If you are looking for a measuring and density activity that will be challenging, allow students to experience success early on and can be boxed up to use again, you might consider trying the activity that I am sharing in this post.
HS-PS1-7 Mathematical Representations
In a recent post, I shared sample quiz questions as to how I have differentiated assessment within the mole unit. Here, I share a specific multi-day sequence within the stoichiometry unit. I have written extensively about the project that drives this unit (within the following blog posts: Why consider trying project based learning?, Backwards planning your PBL unit - An Overview of an Entire Unit and What ARE my students actually learning during this long term project (PBL)?), but very little about specific learning tasks. Below is a two day sequence of stoichiometry practice that I set up in my classroom. Stations are set up around the room and students rotate as necessary.
Looking for a better way to teach stoichiometry? Melissa incorporates modeling into BCA tables.
I am a very firm believer that the world of physical science can be visualized and is an excellent medium for teaching students to model and to picture what happens at the molecular level. The first topic we decided to explore was balancing chemical equations. This seems like such a simple topic to chemistry teachers but I have found that it can be quite challenging for many of my inner city students. The first thing they ask me for is a list of rules that they can follow. We can discuss the problems of algorithmic teaching in a later post! For the time being let’s talk about how to get students to understand why they need to balance equations and discuss what we can call “Conservation of Atoms”.
In this blog post I'll describe a recent attempt at using BCA Tables for teaching stoichiometry. I discuss the method I used with one introductory chemistry class to teach both the algorithm method and BCA tables to learn more about a technique I've been curious about for a while.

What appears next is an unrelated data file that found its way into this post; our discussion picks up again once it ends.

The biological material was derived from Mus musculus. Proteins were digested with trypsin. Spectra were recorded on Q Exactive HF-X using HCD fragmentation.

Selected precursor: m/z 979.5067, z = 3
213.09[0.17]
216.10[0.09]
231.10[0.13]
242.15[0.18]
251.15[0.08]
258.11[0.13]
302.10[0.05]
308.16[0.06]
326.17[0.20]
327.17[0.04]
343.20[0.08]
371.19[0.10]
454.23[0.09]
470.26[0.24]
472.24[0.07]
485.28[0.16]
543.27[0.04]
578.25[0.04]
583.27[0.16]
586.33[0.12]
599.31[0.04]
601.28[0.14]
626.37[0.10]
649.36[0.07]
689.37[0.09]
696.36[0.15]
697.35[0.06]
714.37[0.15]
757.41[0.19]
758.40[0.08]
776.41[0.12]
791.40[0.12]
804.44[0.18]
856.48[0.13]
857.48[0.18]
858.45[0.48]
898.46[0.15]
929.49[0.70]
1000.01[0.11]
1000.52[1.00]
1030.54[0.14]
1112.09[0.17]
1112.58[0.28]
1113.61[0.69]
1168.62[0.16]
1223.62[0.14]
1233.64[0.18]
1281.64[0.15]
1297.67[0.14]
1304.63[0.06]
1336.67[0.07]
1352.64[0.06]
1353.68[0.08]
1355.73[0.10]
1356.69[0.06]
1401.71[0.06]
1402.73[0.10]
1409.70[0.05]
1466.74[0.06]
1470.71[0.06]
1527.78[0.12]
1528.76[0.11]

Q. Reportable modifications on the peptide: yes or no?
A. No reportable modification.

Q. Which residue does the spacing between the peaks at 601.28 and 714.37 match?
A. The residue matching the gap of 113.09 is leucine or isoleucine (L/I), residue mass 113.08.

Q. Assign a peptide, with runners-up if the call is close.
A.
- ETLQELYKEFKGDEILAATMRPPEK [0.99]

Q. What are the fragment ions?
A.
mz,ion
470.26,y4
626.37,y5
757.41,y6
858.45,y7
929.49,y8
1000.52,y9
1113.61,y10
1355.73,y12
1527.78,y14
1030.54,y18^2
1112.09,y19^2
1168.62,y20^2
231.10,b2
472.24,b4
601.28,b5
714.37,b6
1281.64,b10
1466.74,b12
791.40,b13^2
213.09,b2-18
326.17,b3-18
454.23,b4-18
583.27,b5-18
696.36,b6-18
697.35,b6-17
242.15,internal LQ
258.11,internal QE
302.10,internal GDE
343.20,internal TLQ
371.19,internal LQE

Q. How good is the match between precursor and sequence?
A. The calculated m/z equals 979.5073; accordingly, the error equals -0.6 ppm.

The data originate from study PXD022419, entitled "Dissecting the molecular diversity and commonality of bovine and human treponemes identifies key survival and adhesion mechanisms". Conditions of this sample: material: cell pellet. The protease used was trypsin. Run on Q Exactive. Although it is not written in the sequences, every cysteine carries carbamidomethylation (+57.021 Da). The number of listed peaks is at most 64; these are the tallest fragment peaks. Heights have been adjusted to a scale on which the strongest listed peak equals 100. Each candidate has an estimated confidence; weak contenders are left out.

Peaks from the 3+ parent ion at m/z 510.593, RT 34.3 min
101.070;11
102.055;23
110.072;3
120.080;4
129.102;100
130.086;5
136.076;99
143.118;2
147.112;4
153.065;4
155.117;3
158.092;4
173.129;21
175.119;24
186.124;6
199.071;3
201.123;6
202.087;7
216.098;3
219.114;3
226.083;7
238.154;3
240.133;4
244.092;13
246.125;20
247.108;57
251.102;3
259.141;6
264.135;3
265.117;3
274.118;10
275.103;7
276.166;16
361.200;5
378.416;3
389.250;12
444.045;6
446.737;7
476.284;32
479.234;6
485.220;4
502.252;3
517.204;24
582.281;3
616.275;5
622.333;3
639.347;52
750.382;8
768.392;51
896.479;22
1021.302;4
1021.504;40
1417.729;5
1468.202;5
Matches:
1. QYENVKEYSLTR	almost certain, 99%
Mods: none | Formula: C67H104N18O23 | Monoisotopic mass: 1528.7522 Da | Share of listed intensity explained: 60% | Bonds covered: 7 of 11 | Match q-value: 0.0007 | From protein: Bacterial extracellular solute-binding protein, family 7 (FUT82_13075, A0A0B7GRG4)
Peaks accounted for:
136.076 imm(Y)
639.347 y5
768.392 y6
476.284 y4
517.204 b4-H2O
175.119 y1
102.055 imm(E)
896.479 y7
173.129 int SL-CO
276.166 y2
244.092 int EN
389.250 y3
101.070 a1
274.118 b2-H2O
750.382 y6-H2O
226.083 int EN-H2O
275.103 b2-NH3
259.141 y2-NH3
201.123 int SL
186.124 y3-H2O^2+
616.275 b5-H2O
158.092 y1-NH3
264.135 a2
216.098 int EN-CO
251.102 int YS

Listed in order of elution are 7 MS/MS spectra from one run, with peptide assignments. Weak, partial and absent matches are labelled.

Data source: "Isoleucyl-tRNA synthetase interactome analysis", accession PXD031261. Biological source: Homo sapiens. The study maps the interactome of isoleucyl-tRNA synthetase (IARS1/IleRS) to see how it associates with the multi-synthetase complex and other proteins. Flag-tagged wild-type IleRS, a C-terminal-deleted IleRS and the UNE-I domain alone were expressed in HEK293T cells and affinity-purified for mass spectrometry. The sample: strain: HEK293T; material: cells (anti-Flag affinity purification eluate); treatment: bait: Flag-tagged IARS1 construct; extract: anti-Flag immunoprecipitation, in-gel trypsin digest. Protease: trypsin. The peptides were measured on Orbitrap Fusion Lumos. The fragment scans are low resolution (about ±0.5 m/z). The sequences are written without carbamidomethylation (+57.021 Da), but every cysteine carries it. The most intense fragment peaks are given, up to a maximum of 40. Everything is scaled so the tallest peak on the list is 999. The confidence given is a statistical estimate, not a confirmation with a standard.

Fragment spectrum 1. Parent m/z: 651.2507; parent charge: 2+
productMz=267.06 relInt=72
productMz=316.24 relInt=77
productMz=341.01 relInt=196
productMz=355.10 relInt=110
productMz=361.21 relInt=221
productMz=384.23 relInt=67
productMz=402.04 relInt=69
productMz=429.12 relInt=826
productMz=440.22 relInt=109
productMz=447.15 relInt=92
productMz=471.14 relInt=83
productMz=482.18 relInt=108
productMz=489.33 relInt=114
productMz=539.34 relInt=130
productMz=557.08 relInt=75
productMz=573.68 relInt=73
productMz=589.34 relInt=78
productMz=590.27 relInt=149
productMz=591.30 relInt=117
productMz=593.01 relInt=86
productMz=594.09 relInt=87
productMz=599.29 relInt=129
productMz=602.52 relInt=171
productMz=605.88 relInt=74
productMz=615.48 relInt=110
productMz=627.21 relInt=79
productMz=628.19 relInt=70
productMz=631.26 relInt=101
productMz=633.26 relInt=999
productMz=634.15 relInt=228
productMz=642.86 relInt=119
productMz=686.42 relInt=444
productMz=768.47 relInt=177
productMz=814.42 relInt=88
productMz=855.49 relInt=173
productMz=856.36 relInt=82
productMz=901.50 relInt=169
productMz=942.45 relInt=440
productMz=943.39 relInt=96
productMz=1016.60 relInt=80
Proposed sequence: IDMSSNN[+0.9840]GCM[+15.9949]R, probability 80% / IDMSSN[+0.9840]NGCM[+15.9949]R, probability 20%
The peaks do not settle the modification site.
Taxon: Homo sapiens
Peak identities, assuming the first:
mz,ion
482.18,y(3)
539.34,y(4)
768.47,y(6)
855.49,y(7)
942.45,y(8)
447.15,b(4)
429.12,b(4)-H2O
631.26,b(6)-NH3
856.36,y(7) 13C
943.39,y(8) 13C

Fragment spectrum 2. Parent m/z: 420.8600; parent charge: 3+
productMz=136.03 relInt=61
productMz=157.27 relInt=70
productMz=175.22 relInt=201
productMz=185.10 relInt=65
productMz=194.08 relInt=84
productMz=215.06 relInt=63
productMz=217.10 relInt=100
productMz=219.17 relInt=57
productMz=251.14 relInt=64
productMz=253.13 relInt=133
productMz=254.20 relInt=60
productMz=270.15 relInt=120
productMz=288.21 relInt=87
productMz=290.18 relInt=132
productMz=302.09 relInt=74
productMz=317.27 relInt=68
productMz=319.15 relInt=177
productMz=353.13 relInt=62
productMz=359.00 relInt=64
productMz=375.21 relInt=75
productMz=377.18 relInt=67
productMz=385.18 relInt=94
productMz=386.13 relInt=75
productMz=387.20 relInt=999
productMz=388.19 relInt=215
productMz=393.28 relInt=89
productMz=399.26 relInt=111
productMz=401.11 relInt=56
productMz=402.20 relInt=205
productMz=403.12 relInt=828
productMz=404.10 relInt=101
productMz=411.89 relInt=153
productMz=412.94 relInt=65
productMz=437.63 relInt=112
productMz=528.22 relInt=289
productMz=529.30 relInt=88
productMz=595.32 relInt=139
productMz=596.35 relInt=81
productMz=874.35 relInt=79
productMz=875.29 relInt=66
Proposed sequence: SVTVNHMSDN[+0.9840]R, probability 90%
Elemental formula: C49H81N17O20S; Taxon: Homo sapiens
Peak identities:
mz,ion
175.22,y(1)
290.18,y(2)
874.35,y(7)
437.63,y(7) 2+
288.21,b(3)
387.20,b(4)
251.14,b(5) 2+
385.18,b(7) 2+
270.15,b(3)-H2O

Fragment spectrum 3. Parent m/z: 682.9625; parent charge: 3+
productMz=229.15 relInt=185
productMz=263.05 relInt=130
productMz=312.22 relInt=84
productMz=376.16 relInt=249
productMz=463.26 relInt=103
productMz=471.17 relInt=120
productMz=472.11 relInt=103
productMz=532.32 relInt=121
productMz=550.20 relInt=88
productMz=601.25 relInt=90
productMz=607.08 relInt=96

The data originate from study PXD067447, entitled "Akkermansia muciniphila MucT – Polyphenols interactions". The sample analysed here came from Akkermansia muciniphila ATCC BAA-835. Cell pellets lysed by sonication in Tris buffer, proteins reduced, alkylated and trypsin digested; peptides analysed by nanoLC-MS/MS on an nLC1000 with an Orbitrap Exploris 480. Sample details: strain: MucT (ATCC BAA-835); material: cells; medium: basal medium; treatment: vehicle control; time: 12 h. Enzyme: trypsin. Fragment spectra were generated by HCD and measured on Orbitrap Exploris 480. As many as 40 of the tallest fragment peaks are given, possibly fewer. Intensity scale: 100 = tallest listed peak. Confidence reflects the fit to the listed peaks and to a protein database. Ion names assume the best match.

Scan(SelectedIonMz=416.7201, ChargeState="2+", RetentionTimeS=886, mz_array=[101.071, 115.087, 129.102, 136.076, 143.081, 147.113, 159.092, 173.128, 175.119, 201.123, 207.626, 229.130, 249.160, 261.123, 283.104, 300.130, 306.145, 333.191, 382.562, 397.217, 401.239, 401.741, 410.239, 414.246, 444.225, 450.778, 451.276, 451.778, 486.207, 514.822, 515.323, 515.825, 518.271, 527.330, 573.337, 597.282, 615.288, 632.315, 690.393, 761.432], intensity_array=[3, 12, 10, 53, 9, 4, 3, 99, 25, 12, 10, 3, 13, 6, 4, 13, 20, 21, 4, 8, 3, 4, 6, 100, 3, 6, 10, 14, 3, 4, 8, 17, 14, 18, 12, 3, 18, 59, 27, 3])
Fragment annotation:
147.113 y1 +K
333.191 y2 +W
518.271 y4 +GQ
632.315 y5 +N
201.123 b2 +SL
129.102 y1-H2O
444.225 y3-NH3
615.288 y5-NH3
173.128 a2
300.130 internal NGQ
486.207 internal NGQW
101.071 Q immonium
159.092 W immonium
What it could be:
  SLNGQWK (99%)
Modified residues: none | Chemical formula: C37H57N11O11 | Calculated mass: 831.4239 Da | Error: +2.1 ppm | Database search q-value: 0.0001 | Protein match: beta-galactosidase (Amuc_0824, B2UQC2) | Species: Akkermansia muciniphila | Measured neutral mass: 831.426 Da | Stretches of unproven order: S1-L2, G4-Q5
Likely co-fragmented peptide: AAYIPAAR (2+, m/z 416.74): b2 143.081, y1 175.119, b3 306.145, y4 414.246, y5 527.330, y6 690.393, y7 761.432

A perfect storm starts to form. We are on the concept of moles and I have some students who are struggling mathematically. It is a rough time of year to get kids excited. Many students are struggling with ACT and SAT prep and as a teacher, I am tired of test...test...test. Also, I had about two dozen 2 liter bottle "pre forms" that I needed to find something to do with.
Stoichiometry is arguably one of the most difficult concepts for students to grasp in a general chemistry class. Stoichiometry requires students to synthesize their knowledge of moles, balanced equations and proportional reasoning to describe a process that is too small to see. Many times teachers default to an algorithmic approach to solving stoichiometry problems, which may prevent students from gaining a full conceptual understanding of the reaction they are describing.
There is a traditional stoichiometry lab I have done before. It involves adding dilute hydrochloric acid to sodium bicarbonate, boiling off the fluid and then getting the mass of the sodium chloride. Students then can solve the percent yield for the sodium chloride based on the amount of sodium bicarbonate they use. It is not a bad lab. Something about having hot ceramic watch glasses with acid just makes me a bit nervous. I am not sure where I got this new lab, but it has been one that has evolved over the years It is quick, dirty, relatively simple and uses over the counter (mostly) materials.
Are students reflecting on what their calculated values indicate? This question constantly runs through the minds of chemistry teachers across the country. Recently educators have seen shifts in instruction that promote connections to real-world phenomena using conceptual depth in understanding.
We, as teachers, can see that life is sometimes like this and we care enough about our students that we want to try to prepare them for careers and problems that we can’t even imagine….because we believe that good education can empower people to go further and reach higher than they could ever dream….and maybe the journey we will start together begins with a simple question in which the answer may not seem immediately obvious...and that is O.K….